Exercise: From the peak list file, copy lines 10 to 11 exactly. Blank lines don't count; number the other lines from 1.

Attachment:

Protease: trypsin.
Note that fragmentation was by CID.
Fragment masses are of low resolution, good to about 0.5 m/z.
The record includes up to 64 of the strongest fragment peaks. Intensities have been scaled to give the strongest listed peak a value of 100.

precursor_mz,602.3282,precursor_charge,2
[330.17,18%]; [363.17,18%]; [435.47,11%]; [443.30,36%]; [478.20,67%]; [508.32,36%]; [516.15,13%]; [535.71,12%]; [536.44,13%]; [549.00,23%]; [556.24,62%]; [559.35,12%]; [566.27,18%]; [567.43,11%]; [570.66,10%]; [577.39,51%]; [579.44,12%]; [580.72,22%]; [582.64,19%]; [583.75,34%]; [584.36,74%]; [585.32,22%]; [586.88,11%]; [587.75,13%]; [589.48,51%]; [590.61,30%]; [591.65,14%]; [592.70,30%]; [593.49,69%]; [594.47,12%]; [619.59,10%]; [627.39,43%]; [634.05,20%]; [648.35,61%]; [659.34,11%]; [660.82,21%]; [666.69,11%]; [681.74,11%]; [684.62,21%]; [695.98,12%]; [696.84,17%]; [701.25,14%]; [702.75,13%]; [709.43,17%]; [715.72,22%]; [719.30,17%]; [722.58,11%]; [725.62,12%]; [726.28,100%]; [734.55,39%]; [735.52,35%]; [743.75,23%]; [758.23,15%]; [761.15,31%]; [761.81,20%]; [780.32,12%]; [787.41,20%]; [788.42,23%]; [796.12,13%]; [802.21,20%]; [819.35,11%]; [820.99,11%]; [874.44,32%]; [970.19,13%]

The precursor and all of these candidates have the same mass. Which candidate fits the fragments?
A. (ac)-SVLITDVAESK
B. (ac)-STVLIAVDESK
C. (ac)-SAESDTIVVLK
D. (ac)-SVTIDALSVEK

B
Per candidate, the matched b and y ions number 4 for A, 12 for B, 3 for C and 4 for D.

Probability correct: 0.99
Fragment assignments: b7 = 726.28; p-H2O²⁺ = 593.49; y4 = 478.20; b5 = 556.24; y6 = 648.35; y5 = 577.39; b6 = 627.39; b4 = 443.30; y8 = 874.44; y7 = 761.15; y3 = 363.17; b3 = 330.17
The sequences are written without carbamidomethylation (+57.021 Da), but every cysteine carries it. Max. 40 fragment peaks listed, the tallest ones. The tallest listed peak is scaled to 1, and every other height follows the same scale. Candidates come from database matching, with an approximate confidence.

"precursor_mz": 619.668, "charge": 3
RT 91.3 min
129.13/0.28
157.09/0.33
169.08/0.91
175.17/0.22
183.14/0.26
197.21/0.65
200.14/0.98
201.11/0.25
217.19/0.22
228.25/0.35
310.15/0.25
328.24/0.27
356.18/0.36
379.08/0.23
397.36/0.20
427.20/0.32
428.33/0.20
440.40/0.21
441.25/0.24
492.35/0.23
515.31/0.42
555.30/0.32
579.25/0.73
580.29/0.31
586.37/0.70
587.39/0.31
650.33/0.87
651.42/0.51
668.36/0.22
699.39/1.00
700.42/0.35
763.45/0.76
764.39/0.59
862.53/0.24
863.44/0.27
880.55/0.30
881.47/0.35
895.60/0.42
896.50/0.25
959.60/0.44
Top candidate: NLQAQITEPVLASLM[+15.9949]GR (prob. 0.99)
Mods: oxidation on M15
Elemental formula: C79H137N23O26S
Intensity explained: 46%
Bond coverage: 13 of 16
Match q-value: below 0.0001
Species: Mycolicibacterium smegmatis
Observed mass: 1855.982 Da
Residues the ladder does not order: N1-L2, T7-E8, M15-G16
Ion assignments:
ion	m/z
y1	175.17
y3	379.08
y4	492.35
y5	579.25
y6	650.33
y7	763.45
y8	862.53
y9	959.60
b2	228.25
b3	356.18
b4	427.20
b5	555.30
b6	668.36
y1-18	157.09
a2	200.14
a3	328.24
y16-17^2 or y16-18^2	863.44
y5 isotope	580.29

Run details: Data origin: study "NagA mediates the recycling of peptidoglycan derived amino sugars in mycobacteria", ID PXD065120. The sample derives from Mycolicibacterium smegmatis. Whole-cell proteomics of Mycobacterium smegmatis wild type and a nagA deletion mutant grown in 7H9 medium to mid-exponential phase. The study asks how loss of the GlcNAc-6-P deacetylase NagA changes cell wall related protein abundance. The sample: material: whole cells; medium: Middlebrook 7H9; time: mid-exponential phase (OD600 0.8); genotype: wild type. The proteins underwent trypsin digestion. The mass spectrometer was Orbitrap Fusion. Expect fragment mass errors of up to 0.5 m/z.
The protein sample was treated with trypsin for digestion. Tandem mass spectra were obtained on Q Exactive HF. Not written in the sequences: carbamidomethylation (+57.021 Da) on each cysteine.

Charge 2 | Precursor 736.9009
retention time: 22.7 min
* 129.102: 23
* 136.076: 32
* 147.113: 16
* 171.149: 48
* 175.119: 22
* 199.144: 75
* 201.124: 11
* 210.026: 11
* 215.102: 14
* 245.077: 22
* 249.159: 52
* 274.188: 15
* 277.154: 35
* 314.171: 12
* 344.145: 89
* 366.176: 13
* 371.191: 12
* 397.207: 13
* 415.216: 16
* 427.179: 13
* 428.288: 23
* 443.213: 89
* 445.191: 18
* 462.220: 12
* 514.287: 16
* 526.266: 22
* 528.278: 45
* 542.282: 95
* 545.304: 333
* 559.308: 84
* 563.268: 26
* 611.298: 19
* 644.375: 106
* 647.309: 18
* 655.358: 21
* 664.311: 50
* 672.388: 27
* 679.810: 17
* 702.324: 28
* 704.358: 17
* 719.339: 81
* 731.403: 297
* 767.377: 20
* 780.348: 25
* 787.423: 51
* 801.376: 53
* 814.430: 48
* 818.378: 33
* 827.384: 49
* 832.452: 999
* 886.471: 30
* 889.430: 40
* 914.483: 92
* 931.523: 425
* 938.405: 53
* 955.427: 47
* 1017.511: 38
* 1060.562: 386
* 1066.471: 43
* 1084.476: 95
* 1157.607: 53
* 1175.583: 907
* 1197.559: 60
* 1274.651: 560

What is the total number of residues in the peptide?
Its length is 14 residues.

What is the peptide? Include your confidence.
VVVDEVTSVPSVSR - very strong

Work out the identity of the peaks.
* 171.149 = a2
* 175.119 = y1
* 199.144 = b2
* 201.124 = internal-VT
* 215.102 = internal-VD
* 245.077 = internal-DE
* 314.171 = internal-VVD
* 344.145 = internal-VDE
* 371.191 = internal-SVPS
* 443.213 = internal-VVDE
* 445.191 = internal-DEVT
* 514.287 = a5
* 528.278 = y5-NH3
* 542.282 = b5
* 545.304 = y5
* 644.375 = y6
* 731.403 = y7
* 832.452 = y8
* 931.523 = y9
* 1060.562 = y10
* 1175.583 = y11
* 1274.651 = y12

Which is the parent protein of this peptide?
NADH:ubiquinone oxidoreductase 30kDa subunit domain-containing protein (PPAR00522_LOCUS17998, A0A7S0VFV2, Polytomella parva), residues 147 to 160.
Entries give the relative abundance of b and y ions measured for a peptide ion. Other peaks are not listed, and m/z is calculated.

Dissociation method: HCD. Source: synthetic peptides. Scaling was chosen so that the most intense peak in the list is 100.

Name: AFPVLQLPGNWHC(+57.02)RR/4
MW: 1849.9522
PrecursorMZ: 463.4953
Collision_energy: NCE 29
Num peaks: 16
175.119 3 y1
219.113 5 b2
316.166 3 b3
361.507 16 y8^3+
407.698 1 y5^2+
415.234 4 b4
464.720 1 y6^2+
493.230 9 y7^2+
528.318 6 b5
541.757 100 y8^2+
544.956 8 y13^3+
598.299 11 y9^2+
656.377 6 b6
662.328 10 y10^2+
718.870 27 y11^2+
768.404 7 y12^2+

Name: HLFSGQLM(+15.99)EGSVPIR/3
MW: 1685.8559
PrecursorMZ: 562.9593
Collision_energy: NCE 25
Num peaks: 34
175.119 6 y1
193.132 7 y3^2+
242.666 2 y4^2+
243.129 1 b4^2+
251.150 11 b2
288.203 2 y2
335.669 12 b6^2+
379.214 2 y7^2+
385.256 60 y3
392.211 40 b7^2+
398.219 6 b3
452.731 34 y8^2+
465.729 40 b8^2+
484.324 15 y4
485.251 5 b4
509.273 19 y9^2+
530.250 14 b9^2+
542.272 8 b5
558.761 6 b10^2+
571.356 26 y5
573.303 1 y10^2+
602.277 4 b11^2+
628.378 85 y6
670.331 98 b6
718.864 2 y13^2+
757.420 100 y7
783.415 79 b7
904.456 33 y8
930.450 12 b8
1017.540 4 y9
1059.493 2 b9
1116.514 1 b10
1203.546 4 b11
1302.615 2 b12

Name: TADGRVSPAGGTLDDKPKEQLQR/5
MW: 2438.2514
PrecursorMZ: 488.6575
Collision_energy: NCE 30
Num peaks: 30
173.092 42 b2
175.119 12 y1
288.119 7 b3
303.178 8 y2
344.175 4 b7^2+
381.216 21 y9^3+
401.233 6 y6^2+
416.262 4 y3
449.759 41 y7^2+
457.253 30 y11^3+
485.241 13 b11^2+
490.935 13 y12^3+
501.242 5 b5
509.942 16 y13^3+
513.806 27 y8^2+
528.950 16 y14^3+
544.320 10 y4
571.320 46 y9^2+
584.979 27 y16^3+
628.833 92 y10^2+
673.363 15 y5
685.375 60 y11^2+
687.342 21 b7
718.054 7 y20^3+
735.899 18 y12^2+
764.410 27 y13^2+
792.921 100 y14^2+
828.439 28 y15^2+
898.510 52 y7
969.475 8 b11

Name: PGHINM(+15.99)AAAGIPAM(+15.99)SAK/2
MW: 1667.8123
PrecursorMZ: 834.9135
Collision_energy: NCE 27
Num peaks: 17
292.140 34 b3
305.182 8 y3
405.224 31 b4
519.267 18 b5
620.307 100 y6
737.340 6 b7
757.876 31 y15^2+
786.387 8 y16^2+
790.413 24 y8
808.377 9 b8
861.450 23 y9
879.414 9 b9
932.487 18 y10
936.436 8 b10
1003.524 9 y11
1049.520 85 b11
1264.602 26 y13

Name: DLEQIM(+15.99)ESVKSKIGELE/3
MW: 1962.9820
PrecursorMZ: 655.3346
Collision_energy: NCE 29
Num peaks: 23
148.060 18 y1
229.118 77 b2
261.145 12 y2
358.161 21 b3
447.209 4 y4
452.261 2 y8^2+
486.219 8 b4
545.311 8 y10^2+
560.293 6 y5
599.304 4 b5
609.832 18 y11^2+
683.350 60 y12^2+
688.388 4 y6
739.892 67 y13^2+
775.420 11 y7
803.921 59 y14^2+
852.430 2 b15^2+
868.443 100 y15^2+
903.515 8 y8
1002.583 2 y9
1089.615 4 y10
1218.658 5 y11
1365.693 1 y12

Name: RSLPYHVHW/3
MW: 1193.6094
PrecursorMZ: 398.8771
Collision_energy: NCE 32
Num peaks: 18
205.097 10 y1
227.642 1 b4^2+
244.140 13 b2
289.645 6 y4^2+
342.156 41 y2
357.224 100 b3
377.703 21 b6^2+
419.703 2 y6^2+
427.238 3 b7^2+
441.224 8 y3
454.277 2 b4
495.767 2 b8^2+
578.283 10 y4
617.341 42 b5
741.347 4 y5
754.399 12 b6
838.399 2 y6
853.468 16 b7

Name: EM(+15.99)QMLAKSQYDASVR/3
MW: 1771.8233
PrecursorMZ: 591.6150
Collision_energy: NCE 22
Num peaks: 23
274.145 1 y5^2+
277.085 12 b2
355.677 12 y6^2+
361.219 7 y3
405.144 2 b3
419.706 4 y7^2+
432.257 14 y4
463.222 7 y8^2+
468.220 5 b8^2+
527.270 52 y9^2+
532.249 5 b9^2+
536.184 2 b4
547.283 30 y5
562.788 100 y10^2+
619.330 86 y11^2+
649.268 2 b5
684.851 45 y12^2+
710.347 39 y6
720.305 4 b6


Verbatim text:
C. (ac)-SAESDTIVVLK
D. (ac)-SVTIDALSVEK